Producers of alfalfa may be asking whether it’s time to rotate their alfalfa production to another crop. The value of each crop produced should be considered before the decision is made for the 2011 crop, suggests Phil Kaatz, Michigan State University extension forage educator.
Research at the University of Wisconsin shows that shorter rotations of alfalfa means greater profit per acre for the entire farm because of greater alfalfa yield, higher forage quality, reduced pesticide use, greater nitrogen credits and increased corn yields.
Annual yield has the largest impact on alfalfa profitability because inputs, including harvesting cost, change little as yield increases. On-farm measurements of alfalfa yield and inputs showed that yield was the single most important factor determining profit. The relationship is so strong that farmers should do all they can to remain in the high-yield-range with their alfalfa, says Kaatz.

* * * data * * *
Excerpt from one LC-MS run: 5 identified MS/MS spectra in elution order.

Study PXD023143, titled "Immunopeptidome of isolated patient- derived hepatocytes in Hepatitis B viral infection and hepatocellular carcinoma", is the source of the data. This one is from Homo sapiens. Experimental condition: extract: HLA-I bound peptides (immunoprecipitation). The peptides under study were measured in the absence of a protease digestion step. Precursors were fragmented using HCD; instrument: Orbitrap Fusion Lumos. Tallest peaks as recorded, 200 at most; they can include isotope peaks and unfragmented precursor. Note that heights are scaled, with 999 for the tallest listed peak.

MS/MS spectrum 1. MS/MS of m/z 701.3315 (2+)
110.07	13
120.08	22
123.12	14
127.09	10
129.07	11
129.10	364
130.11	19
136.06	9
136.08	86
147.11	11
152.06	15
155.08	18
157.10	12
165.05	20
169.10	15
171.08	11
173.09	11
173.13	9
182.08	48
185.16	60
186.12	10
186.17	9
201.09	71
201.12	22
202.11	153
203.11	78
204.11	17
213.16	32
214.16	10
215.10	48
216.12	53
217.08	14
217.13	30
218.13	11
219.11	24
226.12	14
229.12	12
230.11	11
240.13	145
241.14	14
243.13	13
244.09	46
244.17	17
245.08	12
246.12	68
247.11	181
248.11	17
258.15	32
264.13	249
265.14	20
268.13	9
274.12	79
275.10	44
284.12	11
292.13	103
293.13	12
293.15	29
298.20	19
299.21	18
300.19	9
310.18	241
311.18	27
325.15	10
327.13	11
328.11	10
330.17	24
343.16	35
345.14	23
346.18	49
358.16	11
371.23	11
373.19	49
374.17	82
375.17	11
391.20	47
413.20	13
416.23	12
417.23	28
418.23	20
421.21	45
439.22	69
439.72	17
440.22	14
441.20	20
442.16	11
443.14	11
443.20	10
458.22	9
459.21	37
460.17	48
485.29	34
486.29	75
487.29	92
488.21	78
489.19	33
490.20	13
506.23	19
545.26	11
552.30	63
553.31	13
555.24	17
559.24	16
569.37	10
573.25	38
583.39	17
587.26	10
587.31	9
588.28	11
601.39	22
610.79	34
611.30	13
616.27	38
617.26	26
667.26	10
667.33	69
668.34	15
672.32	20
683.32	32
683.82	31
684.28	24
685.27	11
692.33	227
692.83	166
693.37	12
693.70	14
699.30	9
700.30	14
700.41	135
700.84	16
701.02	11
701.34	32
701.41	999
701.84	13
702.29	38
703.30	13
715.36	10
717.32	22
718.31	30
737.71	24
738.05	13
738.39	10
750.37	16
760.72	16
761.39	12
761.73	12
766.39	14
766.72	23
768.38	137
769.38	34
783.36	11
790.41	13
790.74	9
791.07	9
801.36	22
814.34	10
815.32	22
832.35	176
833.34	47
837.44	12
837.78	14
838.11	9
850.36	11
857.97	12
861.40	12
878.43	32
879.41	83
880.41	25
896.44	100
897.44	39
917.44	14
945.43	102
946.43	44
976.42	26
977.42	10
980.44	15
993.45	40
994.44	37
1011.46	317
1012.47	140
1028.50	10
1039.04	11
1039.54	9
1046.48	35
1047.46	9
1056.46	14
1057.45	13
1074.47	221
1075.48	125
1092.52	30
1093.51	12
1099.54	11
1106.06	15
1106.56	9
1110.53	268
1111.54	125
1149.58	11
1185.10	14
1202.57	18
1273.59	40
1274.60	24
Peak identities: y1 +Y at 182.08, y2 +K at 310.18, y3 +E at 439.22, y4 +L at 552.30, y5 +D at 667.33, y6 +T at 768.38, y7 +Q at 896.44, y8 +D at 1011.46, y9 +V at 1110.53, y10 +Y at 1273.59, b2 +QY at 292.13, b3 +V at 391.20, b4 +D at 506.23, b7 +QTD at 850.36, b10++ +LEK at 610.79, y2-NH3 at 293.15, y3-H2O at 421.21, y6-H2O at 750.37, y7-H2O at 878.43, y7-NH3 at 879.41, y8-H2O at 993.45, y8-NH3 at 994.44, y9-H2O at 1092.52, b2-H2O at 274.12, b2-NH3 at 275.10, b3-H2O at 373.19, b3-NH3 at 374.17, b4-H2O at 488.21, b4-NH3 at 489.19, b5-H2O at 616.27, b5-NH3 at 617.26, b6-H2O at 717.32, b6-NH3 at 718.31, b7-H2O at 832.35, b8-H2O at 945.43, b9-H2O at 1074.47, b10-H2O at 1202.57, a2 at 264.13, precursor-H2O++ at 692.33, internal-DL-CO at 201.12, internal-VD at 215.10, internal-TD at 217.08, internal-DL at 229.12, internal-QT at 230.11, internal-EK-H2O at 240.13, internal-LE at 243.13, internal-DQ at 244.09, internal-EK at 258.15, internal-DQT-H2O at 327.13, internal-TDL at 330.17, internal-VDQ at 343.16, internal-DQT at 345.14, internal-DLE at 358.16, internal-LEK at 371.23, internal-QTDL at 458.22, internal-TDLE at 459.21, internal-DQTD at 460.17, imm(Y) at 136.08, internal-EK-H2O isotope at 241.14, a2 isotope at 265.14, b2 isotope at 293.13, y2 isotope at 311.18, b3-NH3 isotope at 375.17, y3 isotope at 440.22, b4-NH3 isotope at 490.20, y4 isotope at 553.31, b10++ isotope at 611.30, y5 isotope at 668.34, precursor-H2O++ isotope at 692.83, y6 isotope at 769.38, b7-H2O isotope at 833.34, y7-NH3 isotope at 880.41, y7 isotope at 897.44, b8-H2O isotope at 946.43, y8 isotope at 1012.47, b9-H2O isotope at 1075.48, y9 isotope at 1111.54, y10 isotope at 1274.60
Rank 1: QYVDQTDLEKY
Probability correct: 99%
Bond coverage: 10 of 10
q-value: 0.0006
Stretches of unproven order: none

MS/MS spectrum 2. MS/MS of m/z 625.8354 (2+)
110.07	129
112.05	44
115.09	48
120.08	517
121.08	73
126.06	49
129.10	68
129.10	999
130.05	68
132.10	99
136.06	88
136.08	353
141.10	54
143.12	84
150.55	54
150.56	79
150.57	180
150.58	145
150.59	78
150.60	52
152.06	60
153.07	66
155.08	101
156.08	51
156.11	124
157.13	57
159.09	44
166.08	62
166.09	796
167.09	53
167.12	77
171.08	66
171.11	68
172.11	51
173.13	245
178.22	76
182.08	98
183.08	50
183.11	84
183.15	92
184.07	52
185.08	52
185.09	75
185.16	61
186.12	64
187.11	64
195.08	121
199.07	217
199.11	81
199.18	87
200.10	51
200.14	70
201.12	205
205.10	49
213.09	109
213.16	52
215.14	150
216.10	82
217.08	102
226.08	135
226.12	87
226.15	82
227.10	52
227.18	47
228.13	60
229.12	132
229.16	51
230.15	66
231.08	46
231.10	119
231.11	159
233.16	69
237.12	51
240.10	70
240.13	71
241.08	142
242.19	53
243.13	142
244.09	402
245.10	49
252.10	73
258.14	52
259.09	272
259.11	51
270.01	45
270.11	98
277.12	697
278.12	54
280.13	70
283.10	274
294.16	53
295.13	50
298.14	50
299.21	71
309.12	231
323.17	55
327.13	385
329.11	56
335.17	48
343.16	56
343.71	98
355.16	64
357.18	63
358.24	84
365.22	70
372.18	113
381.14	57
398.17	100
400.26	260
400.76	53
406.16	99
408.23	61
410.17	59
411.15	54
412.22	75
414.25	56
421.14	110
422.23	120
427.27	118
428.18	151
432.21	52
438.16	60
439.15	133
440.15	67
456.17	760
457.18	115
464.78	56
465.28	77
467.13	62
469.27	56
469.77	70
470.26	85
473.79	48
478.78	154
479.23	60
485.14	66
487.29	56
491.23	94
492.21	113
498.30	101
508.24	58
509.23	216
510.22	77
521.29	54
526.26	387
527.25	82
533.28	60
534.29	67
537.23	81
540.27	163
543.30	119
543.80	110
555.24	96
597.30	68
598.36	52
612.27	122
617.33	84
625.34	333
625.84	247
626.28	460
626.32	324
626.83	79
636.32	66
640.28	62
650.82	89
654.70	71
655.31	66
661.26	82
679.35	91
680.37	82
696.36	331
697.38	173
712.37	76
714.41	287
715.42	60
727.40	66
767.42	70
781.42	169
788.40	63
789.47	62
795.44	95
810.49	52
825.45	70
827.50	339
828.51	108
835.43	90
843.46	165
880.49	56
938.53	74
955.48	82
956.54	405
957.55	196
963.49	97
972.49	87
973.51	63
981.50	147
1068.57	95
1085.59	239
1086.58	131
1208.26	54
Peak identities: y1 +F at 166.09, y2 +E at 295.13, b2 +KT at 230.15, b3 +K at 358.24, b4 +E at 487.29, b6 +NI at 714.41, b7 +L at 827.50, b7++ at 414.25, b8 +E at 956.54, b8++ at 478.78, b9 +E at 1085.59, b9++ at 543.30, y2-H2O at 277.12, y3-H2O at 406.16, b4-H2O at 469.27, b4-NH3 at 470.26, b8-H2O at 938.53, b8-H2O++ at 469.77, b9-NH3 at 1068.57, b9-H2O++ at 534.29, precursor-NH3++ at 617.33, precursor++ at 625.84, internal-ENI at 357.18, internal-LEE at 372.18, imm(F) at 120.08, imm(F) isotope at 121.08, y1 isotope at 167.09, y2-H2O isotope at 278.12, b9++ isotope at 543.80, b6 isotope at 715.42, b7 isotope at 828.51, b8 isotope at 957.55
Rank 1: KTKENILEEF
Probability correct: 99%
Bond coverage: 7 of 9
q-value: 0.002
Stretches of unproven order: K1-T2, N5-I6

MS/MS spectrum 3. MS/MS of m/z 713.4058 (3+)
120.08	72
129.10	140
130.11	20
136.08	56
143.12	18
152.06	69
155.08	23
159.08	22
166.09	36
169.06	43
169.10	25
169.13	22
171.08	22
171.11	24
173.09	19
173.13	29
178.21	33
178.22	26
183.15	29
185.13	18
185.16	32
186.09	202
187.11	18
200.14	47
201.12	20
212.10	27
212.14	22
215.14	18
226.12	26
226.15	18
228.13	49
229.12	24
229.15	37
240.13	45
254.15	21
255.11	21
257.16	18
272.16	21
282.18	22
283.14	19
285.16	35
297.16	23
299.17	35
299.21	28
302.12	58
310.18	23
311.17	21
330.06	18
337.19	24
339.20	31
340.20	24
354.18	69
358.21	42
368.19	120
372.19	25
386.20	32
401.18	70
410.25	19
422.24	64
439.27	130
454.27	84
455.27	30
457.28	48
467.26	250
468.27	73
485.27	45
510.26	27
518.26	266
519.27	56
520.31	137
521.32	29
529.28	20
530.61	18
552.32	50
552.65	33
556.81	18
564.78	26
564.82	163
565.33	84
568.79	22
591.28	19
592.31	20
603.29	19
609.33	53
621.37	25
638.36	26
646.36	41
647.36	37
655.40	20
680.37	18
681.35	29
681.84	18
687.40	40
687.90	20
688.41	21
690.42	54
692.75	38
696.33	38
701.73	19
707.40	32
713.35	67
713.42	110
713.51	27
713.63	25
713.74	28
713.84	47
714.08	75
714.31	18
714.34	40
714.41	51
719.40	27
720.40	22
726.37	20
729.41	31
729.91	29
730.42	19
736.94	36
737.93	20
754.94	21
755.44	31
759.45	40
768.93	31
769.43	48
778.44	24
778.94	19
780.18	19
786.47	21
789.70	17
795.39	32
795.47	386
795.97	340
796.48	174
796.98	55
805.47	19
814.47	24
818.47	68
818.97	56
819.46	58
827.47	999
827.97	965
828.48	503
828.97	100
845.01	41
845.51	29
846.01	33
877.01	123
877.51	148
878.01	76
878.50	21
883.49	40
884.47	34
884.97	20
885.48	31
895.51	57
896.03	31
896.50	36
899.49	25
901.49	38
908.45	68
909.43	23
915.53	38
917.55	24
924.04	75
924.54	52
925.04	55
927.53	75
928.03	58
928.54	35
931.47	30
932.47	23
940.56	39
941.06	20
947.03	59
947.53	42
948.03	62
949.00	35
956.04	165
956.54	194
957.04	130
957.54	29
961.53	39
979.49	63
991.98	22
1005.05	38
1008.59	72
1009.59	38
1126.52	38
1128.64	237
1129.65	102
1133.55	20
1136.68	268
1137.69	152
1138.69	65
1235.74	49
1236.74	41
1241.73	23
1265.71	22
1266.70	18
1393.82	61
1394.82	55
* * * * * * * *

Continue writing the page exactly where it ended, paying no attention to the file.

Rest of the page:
One of the challenges to alfalfa profitability is declining yield with stand age. The declining yield is due to environmental stresses, wheel traffic and diseases. One of the main culprits for thinning stands is alfalfa crown rot. Crown rot may be caused by a complex of up to four types of fungi: Rhizoctonia; Stagnospora; Colletotrichum; and Fusarium. Plant death due to crown rot is often blamed on winterkill, but several studies have revealed greater stand loss in the growing season.
Excessive wheel traffic, especially when fields are wet, will result in compacted soils that reduce air circulation within the soil which results in poor nutrient utilization.
Source: Michigan State University